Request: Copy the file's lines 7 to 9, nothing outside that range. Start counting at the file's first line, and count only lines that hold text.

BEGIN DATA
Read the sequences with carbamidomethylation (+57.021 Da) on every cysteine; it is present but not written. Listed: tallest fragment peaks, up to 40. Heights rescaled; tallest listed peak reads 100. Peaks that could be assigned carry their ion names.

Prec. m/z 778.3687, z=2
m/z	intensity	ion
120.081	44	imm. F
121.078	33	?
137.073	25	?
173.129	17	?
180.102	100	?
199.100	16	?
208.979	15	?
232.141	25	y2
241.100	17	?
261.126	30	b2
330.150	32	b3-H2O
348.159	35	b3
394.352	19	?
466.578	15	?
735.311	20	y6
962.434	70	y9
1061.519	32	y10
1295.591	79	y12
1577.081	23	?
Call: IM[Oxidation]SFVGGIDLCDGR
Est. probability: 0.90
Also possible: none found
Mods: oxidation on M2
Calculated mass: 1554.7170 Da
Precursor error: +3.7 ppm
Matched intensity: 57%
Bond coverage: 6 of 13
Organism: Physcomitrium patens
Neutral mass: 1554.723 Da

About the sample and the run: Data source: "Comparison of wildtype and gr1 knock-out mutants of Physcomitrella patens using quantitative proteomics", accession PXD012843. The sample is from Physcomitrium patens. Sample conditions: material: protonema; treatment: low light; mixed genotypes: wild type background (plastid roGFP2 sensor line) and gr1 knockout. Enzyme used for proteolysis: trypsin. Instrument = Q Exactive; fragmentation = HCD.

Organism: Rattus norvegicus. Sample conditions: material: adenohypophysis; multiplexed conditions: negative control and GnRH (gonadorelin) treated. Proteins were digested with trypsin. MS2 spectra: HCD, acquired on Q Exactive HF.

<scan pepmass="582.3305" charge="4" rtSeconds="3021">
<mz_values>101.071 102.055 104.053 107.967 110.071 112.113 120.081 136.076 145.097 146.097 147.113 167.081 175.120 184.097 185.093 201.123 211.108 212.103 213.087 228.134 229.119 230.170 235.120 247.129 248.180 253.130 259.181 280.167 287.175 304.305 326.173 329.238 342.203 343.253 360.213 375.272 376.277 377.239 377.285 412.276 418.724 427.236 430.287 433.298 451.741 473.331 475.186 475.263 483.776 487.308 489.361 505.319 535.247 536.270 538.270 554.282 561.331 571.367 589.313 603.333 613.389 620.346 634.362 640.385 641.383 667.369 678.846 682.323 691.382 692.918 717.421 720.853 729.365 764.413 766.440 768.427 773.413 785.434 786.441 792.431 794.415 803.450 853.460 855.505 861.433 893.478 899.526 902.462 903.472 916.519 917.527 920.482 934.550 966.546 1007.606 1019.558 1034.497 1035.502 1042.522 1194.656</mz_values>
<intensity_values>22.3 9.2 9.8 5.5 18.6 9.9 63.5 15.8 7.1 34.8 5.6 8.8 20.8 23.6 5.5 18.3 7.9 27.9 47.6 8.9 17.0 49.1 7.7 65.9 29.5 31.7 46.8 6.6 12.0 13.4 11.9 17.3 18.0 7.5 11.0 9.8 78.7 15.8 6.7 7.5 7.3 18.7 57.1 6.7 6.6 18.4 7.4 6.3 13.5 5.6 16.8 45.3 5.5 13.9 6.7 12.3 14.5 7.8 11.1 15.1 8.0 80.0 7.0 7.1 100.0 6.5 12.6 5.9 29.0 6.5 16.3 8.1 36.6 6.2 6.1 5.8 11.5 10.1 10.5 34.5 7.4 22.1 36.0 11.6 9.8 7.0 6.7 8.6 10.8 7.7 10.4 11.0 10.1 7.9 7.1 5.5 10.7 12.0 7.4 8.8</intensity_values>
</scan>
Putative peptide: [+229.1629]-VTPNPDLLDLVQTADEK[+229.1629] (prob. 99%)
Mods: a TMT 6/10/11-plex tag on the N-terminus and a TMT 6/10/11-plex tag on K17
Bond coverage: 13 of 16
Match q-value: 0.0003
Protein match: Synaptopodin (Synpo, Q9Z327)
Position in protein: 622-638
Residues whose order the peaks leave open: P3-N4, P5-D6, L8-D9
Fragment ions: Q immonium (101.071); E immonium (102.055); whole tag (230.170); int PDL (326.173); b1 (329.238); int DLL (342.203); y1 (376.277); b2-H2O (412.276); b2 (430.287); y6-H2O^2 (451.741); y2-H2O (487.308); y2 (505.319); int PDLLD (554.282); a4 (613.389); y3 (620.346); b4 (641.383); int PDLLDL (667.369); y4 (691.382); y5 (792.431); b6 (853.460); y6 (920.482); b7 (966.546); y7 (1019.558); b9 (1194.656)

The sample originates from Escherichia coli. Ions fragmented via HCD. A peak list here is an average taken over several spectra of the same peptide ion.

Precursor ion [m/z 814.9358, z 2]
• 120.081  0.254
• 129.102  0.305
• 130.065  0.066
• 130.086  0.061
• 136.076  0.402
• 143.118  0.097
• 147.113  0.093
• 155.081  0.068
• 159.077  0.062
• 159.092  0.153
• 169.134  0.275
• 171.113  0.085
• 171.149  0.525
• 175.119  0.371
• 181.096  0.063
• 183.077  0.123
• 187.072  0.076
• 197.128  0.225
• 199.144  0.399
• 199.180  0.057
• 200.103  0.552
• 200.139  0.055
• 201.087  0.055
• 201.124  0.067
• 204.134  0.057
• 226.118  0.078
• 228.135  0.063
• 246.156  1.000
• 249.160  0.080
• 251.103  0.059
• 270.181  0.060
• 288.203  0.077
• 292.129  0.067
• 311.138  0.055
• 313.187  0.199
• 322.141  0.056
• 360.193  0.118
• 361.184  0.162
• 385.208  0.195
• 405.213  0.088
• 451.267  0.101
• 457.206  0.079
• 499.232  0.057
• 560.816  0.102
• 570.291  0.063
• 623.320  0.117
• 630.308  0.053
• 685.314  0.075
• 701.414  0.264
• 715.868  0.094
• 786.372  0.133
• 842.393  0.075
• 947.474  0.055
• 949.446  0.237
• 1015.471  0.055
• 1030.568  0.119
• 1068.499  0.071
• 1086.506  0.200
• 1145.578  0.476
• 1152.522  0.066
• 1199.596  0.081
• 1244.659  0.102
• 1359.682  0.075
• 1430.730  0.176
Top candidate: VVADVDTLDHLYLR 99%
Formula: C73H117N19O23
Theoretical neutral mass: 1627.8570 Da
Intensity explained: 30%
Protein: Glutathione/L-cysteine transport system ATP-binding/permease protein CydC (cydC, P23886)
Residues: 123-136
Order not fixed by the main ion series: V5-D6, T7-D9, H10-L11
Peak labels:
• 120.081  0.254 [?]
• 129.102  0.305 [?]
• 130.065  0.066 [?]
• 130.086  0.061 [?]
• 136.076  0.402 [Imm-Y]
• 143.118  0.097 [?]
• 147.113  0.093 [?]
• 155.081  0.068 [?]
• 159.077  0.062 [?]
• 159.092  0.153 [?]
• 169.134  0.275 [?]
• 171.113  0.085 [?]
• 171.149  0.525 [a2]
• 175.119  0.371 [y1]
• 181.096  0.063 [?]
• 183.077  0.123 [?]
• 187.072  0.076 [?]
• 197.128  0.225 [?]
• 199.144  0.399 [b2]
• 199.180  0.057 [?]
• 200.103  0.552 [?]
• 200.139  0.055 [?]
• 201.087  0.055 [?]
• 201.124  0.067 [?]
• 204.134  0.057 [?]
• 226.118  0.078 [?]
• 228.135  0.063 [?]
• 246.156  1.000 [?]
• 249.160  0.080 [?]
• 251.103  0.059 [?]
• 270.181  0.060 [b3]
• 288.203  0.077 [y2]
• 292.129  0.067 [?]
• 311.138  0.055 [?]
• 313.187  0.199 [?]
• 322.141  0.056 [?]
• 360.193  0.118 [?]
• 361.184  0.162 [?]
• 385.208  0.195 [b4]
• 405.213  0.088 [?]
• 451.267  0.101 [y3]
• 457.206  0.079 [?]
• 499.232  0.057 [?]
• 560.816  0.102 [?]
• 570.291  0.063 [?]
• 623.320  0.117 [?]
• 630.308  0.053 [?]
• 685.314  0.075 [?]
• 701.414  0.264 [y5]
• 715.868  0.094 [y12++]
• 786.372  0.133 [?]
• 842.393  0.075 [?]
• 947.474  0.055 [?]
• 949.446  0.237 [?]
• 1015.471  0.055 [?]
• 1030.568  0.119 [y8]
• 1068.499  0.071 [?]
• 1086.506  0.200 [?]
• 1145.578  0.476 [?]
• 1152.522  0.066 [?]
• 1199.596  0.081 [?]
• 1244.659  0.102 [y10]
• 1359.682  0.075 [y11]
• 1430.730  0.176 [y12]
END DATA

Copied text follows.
173.129	17	?
180.102	100	?
199.100	16	?